• If $x_{1}=l_a + l_b + l_c$, $x_{2}$ will be at least $x_{2}=l_a+l_b+l_c$.

So, as long as $s_a - l_a \geq s_c - l_c \geq s_b - l_b$ holds, $B_a$ must be attacked before $B_b$.


Lemma 2

Given a sequence of battles, we can replace them with a single equivalent battle

We can prove this by induction, starting with $n=2$. Given two battles $B_j$ $(s_j, b_j, r_j)$ and $B_k$ $(s_k, b_k, r_k)$, we can say the following:

  • In order to win both battles, we need enough soldiers to win the first one and to win the second one after the first one: $s_{jk}=\max(s_j, s_k+l_j)$.
  • After fighting both battles, $b_{jk}=b_j + b_k$ soldiers will have been taken out.
  • After fighting both battles, $r_{jk}=r_j + r_k$ soldiers will be posted to keep the bases.

Note that $s_{jk}$ does not include the requirement of having enough people to hold all bases, because $s$ only represents the number of people needed to win a battle.

So we can replace the sequence with an equivalent battle $B_{jk}$ $(\max(s_j, s_k+l_j), b_j + b_k, r_j + r_k)$

For any value of $n \ge 2$, we can simply iteratively reduce the first two battles into one until only one base is left.


Lemma 3

For a sequence $B_1 \rightarrow B_2 \rightarrow ... B_{n-1} \rightarrow B_{n}$ sorted in decreasing order of $s_i-l_i$, if the middle sequence of $n-2$ bases is replaced with their single equivalent base $B_2'$, the resulting $B_1 \rightarrow B_2' \rightarrow B_{n}$ sequence is also in decreasing order of $s_i-l_i$

First we'll prove this for $n=4$. Let's start the demonstration with four bases sorted in decreasing order of $s_i-l_i$, $B_1 \rightarrow B_2 \rightarrow B_3 \rightarrow B_4$.

We know that the following inequalities are true: $s_1 - l_1 \geq s_2 - l_2 \geq s_3 - l_3 \geq s_4 - l_4$

We replace $B_2 \rightarrow B_3$ with $B_{23}$, with $s_{23}=\max(s_2, s_3+l_2)$ and $l_{23}=l_2+l_3$ (Lemma 2):

$B_1 \rightarrow B_{23} \rightarrow B_4$

We want to prove that the following relationship holds: $s_1 - l_1 \geq s_{23} - l_2 - l_3 \geq s_4 - l_4$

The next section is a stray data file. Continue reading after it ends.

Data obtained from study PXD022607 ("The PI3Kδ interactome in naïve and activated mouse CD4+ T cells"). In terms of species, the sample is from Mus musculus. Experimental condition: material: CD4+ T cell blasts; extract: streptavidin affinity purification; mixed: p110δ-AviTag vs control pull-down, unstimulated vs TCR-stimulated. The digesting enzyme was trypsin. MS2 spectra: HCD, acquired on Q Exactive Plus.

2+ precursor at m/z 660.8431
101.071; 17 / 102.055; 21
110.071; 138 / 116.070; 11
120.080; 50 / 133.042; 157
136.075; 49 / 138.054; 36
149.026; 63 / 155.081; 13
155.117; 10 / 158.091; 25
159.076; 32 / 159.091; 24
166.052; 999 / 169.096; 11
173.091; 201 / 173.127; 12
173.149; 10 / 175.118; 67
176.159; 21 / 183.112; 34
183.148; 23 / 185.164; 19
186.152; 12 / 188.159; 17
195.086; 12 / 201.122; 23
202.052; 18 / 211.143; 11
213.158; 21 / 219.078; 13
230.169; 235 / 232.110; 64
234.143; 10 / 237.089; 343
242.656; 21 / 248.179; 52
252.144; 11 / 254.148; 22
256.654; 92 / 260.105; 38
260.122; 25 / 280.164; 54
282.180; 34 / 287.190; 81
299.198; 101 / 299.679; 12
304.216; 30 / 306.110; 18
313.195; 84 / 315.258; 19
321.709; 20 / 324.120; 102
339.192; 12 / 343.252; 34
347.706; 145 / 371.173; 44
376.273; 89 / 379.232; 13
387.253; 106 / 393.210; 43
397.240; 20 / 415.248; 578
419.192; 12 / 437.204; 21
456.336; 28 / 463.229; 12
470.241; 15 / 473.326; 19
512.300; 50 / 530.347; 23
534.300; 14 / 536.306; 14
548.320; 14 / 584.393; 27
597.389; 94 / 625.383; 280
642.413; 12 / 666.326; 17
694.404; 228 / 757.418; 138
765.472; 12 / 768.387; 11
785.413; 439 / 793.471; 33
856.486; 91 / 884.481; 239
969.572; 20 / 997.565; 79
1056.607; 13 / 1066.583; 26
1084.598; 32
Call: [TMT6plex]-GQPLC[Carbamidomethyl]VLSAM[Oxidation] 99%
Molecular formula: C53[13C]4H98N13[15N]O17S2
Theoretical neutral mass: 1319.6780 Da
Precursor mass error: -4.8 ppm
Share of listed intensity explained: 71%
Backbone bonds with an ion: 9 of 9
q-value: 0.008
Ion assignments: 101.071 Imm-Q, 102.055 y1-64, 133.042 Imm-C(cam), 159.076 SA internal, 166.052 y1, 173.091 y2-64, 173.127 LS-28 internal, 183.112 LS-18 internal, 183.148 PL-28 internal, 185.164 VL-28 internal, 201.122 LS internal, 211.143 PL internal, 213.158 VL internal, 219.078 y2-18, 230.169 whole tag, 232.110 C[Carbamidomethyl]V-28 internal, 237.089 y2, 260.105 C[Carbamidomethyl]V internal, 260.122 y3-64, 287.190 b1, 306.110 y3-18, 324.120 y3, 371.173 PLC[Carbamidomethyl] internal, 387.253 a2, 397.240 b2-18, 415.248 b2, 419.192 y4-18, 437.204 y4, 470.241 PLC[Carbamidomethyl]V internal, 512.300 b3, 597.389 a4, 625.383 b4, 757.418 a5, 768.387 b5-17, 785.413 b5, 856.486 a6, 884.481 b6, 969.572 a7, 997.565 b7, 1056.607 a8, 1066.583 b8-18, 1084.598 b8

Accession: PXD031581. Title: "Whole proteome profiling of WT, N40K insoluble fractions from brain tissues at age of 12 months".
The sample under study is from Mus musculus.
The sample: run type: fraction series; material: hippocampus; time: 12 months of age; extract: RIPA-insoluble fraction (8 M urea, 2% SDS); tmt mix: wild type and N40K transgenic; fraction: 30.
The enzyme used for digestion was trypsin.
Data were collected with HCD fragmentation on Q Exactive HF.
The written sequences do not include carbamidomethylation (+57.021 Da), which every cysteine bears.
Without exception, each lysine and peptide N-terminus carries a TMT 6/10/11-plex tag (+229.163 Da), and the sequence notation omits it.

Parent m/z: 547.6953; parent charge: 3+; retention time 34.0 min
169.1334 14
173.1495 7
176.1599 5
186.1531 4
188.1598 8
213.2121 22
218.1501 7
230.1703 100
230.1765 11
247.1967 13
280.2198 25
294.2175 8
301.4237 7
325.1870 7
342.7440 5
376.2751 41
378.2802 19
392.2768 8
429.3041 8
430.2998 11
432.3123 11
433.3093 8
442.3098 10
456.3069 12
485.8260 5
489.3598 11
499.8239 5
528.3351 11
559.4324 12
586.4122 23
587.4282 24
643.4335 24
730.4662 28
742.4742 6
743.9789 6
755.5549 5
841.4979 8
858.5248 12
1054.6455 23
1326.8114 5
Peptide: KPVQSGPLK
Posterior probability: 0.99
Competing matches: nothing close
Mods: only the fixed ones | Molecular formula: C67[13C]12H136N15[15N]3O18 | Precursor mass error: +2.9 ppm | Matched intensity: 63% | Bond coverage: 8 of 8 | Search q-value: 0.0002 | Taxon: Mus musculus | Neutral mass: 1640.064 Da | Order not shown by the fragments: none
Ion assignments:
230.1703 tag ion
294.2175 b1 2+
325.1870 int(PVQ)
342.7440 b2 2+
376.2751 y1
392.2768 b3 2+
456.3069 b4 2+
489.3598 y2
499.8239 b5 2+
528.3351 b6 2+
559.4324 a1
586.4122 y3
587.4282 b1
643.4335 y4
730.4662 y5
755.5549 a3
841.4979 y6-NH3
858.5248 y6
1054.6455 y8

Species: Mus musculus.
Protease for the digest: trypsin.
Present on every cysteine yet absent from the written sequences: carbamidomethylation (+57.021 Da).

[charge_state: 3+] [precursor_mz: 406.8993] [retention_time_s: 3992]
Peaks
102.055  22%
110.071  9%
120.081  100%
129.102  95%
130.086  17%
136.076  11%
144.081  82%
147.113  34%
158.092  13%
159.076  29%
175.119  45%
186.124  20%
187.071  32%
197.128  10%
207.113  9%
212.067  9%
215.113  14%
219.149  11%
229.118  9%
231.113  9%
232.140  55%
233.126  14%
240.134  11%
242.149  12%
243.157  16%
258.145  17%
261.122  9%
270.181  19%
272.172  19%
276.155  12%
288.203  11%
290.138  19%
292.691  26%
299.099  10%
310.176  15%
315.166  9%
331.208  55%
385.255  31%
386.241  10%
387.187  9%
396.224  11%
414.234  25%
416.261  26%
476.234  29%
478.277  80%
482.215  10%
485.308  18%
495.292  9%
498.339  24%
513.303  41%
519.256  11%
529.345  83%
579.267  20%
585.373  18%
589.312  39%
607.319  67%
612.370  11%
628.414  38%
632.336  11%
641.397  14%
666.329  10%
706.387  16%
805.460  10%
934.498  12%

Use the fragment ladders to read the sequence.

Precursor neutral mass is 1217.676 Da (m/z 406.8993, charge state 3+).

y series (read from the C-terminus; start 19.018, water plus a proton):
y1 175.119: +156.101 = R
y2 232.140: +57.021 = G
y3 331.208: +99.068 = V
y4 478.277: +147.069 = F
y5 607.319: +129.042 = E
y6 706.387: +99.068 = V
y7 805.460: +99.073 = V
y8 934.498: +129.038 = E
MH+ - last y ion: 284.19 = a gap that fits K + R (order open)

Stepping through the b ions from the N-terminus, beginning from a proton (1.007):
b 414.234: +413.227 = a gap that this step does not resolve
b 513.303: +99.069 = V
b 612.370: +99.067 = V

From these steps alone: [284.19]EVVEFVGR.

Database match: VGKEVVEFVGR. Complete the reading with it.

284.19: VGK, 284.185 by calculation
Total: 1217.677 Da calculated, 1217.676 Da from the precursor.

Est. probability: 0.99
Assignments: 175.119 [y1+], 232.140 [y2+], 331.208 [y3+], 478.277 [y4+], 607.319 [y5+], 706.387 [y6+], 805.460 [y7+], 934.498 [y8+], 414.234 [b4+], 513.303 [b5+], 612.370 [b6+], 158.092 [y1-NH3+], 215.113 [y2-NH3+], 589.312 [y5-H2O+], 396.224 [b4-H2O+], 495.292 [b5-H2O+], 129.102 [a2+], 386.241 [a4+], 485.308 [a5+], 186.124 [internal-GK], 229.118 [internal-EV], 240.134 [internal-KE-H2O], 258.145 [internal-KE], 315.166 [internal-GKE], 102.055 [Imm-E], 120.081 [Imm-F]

For this we, once again, examine the possible values of $s_{23}$:

Case 1: $s_{23}=s_2$

We want to prove: $s_1 - l_1 \geq s_2 - l_2 - l_3 \geq s_4 - l_4$, which has two parts:

Since $s_1 - l_1 \geq s_{2} - l_2$, trivially $s_1 - l_1 \geq s_{2} - l_2 - l_3$.

On the other hand, if $s_{23}=s_2$, we know that $s_2 \geq s_3 + l_2$ (or $s_{23}$ would have taken a different value). By adding the two known inequalities $s_3 - l_3 \geq s_4 - l_4$ and $s_2 \geq s_3 + l_2$, we reach $s_3 - l_3 + s_2 \geq s_4 - l_4 + s_3 + l_2$. Simplifying and reordering, we reach $s_2 - l_2 - l_3 \geq s_4 - l_4$.

Case 2: $s_{23}=s_3+l_2$

We want to prove: $s_1 - l_1 \geq s_3 - l_3 \geq s_4 - l_4$, which we already know to be true.

This ends the proof for Lemma 3 for $n=4$. This is trivially generalisable to $n>4$: first, replace $B_2$ and $B_3$ with their single equivalent base $B_{23}$, and that should leave the sequence still in order. Then replace $B_{23}$ and $B_4$ with $B_{234}$, etc.


Conclusion

We have proven that, if we sort our list of bases according to the $s_i - l_i$ (i.e. $s_i - (b_i+r_i)$) criterion, for any two distinct bases $B_i$ and $B_j$ that we choose, their relative order will be optimal:

  • If they are consecutive, the optimality is proven by Corollary 1.
  • If they are not consecutive, the bases in the middle can be reduced to a single equivalent base (Lemma 2), and the resulting sequence will still be sorted according to our criterion (Lemma 3). In that case, the optimality is proven by Lemma 1.

Since all bases are optimally sorted with respect to all other bases, the sorting of the whole list is optimal.